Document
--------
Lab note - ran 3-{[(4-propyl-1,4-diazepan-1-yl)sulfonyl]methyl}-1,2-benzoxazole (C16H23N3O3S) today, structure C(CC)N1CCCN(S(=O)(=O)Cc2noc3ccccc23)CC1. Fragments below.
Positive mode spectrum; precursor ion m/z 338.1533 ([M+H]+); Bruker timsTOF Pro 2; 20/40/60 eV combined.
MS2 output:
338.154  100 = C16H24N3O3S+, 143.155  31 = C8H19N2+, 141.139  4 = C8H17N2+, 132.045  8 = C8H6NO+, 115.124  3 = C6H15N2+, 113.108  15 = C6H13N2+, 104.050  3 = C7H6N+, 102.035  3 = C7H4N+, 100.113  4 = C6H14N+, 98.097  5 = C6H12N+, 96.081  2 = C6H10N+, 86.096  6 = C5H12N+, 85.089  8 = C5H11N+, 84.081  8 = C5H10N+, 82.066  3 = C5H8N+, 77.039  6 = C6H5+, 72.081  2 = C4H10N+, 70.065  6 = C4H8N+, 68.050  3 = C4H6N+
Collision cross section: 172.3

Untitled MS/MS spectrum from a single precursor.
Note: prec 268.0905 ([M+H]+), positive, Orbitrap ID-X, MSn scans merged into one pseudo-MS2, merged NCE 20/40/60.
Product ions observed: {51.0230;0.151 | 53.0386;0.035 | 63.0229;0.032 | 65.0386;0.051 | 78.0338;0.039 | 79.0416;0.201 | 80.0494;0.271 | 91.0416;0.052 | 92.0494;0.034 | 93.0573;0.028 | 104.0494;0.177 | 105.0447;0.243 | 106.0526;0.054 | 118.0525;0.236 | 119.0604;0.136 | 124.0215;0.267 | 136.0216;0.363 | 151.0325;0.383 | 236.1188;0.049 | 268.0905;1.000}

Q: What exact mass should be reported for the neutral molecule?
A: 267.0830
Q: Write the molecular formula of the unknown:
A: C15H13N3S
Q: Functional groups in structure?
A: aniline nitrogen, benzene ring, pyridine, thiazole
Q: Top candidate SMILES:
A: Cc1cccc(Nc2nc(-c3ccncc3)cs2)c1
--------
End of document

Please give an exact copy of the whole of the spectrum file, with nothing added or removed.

Lab note - ran 3-{[(4-propyl-1,4-diazepan-1-yl)sulfonyl]methyl}-1,2-benzoxazole (C16H23N3O3S) today, structure C(CC)N1CCCN(S(=O)(=O)Cc2noc3ccccc23)CC1. Fragments below.
Positive mode spectrum; precursor ion m/z 338.1533 ([M+H]+); Bruker timsTOF Pro 2; 20/40/60 eV combined.
MS2 output:
338.154  100 = C16H24N3O3S+, 143.155  31 = C8H19N2+, 141.139  4 = C8H17N2+, 132.045  8 = C8H6NO+, 115.124  3 = C6H15N2+, 113.108  15 = C6H13N2+, 104.050  3 = C7H6N+, 102.035  3 = C7H4N+, 100.113  4 = C6H14N+, 98.097  5 = C6H12N+, 96.081  2 = C6H10N+, 86.096  6 = C5H12N+, 85.089  8 = C5H11N+, 84.081  8 = C5H10N+, 82.066  3 = C5H8N+, 77.039  6 = C6H5+, 72.081  2 = C4H10N+, 70.065  6 = C4H8N+, 68.050  3 = C4H6N+
Collision cross section: 172.3

Untitled MS/MS spectrum from a single precursor.
Note: prec 268.0905 ([M+H]+), positive, Orbitrap ID-X, MSn scans merged into one pseudo-MS2, merged NCE 20/40/60.
Product ions observed: {51.0230;0.151 | 53.0386;0.035 | 63.0229;0.032 | 65.0386;0.051 | 78.0338;0.039 | 79.0416;0.201 | 80.0494;0.271 | 91.0416;0.052 | 92.0494;0.034 | 93.0573;0.028 | 104.0494;0.177 | 105.0447;0.243 | 106.0526;0.054 | 118.0525;0.236 | 119.0604;0.136 | 124.0215;0.267 | 136.0216;0.363 | 151.0325;0.383 | 236.1188;0.049 | 268.0905;1.000}

Q: What exact mass should be reported for the neutral molecule?
A: 267.0830
Q: Write the molecular formula of the unknown:
A: C15H13N3S
Q: Functional groups in structure?
A: aniline nitrogen, benzene ring, pyridine, thiazole
Q: Top candidate SMILES:
A: Cc1cccc(Nc2nc(-c3ccncc3)cs2)c1